OpenJurist

974 F2d 1330 Board of Trustees v. L Kelly

974 F.2d 1330

BOARD OF TRUSTEES, Sheet Metal Workers National Pension
Fund; Board of Trustees, Sheet Metal Workers National Cola
Fund; Board of Trustees, National Stabilization Agreement
of Sheet Metal Industry Trust Fund; Board of Trustees,
National Training Fund for the Sheet Metal and Air
Conditioning Industry; Board of Trustees, National Energy
Management Institute Committee; Board of Trustees, Sheet
Metal Occupational Health Institution Trust; Board of
Trustees, Florence Carlough Scholarship Fund, Plaintiffs-Appellees,
v.
Thomas L. KELLY, Defendant-Appellant,
and Waterbury Roofing Company, Incorporated, Defendant.

No. 91-2279.

United States Court of Appeals,
Fourth Circuit.

Submitted: June 24, 1992
Decided: September 9, 1992

NOTICE: Fourth Circuit I.O.P. 36.6 states that citation of unpublished dispositions is disfavored except for establishing res judicata, estoppel, or the law of the case and requires service of copies of cited unpublished dispositions of the Fourth Circuit.

Appeal from the United States District Court for the Eastern District of Virginia, at Alexandria. Albert V. Bryan, Jr., Senior District Judge. (CA-90-1251-A)

Thomas L. Kelly, Appellant Pro Se.

Debra Lynn Glickfeld, Marc LeBlanc, Sheet Metal Workers National Benefit Funds, Alexandria, Virginia, for Appellees.

E.D.Va.

Affirmed.

Before HALL and PHILLIPS, Circuit Judges, and BUTZNER, Senior Circuit Judge.

OPINION

PER CURIAM:

1

Thomas Kelly appeals the district court's order striking his pleadings and entering judgment in favor of the Plaintiffs in this ERISA action. The district court's order was based on Kelly's repeated refusal to appear at a discovery deposition after warnings of the consequences of this course of action. Finding no error, we affirm.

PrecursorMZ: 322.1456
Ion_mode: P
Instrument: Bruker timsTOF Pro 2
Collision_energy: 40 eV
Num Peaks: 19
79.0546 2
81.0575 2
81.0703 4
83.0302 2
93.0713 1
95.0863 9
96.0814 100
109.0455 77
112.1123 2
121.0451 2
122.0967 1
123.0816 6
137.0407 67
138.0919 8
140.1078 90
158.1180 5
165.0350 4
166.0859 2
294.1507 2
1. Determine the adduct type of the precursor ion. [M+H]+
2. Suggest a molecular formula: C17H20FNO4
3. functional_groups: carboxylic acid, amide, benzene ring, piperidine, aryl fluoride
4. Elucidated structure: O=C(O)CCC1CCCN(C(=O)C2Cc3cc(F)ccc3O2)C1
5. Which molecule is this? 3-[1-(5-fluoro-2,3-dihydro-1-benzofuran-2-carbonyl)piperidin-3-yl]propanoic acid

2

If a party refuses to appear at a deposition or otherwise comply with discovery, the court may strike the party's pleadings, enter a default judgment against the party, and impose monetary sanctions. Fed. R. Civ. P. 37(b)(2)(C); Fed. R. Civ. P. 37(d). The court's entry of judgment against a party for failure to comply with discovery is reviewed under an abuse of discretion standard. National Hockey League v. Metropolitan Hockey Club, Inc., 427 U.S. 639, 642 (1976). Entry of judgment against an uncooperative party is warranted if the party refused to comply with court orders and the opposing party is prejudiced as a result of the failure to cooperate. Snead v. Automation

3

Indus., Inc., 102 F.R.D. 823 (D. Md.), aff'd, No. 84-1048 (4th Cir. May 3, 1984) (unpublished).

4

In this case, the district court ordered Kelly to appear at a deposition and warned him that failure to comply with discovery could result in sanctions, including the striking of his pleadings and entry of judgment against him. Kelly failed to heed these warnings and repeatedly refused to be deposed. Further, the Plaintiffs were certainly biased by Kelly's refusal to be deposed, both in their inability to obtain crucial information for trial without deposing Kelly, and in the additional attorney's fees they incurred in attempting to gain Kelly's compliance with discovery. Finally, Kelly's refusal to be deposed was not based on any legally justifiable reason. Therefore, the district court did not abuse its discretion in striking Kelly's pleadings and entering judgment in favor of the Plaintiffs.*

5

We dispense with oral argument because the facts and legal contentions are adequately presented in the materials before the Court and argument would not significantly aid the decisional process.

AFFIRMED

*

Kelly asserts in his informal brief that the district court ordered him to obtain counsel in contravention of his right of self-representation. Although Kelly is correct in asserting that he has a right to represent himself, 28 U.S.C. § 1654 (1988), his characterization of the district court's order is inaccurate. The district court merely advised Kelly that it would be in his interest to seek the advice of counsel. The court's entry of judgment in favor of the Plaintiffs was based not on Kelly's failure to obtain counsel, but on his failure to cooperate with discovery